Fraser Forum

Proposed police transition in B.C.’s second-largest city—weighing the costs and benefits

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Proposed police transition in B.C.’s second-largest—weighing the costs and benefits

Surrey, the second-largest city in Metro Vancouver, recently released a plan to transition from the RCMP as its provider of policing services to its own municipal police force. This will likely be a contentious issue given that the proposed municipal police force is expected to cost more while also having fewer officers—and that part of the justification for a municipal force is the need to better fight high and growing crime rates in Surrey.

Therefore, the costs and benefits of this plan must be carefully considered.

The plan, compiled in a 189-page report, notes that crime in Surrey has become a major issue for residents and businesses, and that Surrey consistently has a higher crime rate and Crime Severity Index than Metro Vancouver as a whole. Indeed, since 2015 Surrey has averaged more than one shooting a week. Furthermore, the report argues that the move to a municipal policing department will bring Surrey inline with other major Canadian cities given that Surrey is the only one of 19 major Canadian population centres with more than 300,000 people without a local police department.

The current staffing model under the RCMP has an authorized strength of 843 officers in Surrey (though given vacancies, the effective strength is 792 officers). And the City of Surrey provides 302 employees to directly support these officers and pays for all police facilities. Total effective staffing is currently 1,094 (or 1,145 based on total authorized strength).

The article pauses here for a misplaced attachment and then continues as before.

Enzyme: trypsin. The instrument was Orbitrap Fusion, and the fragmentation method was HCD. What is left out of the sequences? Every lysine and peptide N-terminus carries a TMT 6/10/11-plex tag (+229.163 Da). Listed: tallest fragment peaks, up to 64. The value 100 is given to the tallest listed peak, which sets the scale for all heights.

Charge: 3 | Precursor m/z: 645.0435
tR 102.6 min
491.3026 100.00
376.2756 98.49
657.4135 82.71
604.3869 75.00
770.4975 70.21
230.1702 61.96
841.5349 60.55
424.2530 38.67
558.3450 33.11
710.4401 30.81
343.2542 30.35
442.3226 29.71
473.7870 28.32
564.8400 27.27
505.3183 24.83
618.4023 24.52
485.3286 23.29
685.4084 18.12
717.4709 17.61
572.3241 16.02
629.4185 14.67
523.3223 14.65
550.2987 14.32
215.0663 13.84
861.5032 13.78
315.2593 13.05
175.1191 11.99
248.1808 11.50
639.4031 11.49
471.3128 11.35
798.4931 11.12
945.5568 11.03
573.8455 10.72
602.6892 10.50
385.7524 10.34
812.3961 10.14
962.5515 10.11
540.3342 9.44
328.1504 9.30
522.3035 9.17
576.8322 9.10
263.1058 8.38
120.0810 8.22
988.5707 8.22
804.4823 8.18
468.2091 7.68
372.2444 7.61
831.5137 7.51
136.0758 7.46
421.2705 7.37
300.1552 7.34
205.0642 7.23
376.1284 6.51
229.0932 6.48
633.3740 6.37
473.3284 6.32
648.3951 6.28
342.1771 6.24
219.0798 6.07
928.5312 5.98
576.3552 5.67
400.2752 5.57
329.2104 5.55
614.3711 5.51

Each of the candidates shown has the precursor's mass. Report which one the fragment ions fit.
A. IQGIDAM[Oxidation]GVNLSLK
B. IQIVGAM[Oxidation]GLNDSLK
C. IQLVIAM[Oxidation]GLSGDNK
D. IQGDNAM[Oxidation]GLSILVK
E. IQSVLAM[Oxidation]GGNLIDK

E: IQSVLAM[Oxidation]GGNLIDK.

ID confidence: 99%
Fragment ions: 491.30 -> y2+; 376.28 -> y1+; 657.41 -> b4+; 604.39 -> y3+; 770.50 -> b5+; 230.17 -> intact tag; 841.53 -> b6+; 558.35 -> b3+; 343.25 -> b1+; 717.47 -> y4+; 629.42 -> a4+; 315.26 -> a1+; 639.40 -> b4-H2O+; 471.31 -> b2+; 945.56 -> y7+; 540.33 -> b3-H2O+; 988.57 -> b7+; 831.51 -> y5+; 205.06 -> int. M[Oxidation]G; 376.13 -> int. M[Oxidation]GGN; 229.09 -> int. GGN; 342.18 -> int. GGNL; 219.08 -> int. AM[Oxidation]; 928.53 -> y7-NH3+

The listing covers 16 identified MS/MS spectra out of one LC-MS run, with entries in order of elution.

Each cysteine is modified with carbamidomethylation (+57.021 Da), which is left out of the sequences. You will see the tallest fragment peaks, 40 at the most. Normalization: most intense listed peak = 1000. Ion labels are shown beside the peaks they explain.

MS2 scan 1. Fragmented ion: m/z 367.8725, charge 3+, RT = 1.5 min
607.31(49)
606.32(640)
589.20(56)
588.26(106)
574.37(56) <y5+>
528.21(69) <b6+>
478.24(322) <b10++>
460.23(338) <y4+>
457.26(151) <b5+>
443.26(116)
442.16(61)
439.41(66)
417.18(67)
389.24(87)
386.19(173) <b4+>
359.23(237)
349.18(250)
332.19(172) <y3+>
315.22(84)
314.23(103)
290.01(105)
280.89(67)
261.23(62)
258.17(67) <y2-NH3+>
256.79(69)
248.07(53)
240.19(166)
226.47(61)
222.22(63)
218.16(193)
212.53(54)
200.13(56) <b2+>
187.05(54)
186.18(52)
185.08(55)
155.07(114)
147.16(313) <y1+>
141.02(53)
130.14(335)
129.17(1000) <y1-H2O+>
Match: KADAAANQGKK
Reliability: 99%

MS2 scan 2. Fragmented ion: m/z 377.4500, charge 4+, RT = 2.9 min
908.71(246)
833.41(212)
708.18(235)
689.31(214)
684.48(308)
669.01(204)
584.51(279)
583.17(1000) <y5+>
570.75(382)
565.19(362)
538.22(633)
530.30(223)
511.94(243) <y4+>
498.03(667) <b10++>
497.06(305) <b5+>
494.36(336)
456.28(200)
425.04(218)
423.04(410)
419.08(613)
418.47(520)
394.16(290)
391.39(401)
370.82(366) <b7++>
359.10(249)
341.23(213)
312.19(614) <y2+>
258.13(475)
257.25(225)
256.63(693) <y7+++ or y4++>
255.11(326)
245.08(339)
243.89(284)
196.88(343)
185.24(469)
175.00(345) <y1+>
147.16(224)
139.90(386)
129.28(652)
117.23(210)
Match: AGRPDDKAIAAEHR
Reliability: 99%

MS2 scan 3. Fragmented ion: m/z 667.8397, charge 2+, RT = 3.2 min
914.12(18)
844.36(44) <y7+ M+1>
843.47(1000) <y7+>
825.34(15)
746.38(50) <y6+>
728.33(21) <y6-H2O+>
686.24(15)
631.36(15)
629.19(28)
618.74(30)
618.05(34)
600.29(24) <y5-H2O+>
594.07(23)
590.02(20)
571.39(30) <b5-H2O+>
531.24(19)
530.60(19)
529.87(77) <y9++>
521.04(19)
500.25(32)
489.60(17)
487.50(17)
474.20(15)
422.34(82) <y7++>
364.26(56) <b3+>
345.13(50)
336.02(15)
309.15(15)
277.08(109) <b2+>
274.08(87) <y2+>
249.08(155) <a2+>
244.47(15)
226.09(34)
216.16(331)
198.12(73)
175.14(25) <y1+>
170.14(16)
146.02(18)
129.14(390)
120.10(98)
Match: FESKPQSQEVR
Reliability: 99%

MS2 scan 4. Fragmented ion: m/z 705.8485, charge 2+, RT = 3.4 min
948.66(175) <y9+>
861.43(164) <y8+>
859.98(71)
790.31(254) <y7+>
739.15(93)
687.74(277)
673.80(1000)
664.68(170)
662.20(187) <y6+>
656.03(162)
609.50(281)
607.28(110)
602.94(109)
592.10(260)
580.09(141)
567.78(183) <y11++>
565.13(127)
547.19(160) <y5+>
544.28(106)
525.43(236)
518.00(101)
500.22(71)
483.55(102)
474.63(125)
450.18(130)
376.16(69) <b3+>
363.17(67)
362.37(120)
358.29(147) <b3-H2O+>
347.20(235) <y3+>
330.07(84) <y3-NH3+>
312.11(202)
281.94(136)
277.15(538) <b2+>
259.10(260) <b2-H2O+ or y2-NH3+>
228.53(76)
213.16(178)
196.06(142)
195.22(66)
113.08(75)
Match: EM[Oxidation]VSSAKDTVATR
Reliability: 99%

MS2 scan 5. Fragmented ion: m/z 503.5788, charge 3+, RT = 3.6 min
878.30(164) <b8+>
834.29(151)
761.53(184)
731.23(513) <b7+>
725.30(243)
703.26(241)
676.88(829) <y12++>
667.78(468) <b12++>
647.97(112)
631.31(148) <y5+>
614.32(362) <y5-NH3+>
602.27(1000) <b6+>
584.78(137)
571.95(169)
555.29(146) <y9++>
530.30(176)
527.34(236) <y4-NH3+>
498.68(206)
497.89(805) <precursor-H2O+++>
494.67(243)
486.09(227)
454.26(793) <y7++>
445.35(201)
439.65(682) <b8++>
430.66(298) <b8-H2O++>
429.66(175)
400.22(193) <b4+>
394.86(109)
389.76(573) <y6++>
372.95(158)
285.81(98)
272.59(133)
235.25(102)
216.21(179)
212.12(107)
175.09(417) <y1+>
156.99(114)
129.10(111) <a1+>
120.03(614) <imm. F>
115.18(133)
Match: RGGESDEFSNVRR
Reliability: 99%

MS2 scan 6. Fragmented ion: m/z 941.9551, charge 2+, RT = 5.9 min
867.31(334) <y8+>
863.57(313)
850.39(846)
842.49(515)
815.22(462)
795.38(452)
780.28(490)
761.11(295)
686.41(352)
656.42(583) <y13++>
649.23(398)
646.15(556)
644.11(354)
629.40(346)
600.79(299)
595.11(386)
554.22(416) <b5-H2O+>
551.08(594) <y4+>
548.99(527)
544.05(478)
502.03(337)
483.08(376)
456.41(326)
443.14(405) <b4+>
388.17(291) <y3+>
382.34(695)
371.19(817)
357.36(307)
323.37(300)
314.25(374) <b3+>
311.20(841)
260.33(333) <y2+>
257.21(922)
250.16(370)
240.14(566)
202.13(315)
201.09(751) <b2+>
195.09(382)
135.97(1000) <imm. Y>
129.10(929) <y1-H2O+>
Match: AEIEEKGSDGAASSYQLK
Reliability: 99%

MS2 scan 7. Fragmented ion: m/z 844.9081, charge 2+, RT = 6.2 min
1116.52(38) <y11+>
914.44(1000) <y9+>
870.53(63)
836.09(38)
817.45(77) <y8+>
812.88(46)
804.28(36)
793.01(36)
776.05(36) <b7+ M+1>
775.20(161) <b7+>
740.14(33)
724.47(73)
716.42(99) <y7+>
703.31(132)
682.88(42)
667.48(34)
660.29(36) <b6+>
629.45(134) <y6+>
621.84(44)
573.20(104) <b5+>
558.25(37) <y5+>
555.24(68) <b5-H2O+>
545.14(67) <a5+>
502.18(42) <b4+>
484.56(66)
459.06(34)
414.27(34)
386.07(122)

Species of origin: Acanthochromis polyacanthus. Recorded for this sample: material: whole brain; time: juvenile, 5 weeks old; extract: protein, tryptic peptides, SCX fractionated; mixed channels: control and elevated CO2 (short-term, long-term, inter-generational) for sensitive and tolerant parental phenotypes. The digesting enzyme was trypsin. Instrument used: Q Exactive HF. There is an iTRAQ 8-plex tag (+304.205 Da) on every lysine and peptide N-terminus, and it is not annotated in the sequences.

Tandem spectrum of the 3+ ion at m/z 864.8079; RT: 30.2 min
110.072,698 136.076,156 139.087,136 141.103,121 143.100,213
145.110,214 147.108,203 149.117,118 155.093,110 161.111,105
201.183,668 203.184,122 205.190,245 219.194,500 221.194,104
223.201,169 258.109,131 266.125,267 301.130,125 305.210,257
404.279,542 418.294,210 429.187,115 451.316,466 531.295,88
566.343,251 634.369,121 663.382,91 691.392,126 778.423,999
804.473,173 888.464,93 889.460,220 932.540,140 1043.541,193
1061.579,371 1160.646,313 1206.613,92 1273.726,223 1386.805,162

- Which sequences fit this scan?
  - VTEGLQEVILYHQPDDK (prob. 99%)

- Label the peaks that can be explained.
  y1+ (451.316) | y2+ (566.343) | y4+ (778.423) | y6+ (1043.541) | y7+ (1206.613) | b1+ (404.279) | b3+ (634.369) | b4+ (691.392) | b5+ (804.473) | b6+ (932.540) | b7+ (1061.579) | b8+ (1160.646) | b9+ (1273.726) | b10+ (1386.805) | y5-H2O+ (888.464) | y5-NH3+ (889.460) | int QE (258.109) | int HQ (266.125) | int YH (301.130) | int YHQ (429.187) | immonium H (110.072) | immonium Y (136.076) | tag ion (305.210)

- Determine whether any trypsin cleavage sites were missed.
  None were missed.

Conversely, the proposed Surrey municipal police force operating model includes a staffing increase of five per cent from current staffing levels and will consist of 1,150 employees—805 police officers, 325 civilian positions and 20 Community Safety Personnel (CSP).

The projected annual operating budget under the existing RCMP-contracted policing model is $173.6 million compared to $192.5 million for the proposed Surrey police force—an increase of nearly 11 per cent. And one-time transition costs—which include recruiting and equipping new staff, upgrading infrastructure and repurposing vehicles—and is expected to total nearly $40 million.

So, the proposed new policing model will have more staff, higher costs and fewer police officers. Fewer officers may actually be a more efficient allocation of resources given that police forces have been transitioning to community safety-based models with more CSP workers taking on low priority, low risk tasks to free up frontline policing staff. Indeed, while the Surrey proposal comes with fewer authorized officers (although two per cent more based on current effective strength), it will deploy relatively more frontline patrol officers.

However, the proposal also comes with an overall increase in administrative personnel from 302 to 325—an eight per cent increase. In other words, the efficiencies that may result from having a smaller overall number of officers, but a larger percentage deployed on frontline tasks, may be countered with cost increases on the administrative side. It’s also unclear how much of the increased costs are due to more administrative staff or higher police salaries given the proposed new Surrey police department will likely be unionized unlike the Mounties.

If these additional administrative costs are not linked to community safety or a reduction of frontline policing costs, then they should be questioned. Efficiency must apply not only to frontline police services but also to administrative staffing.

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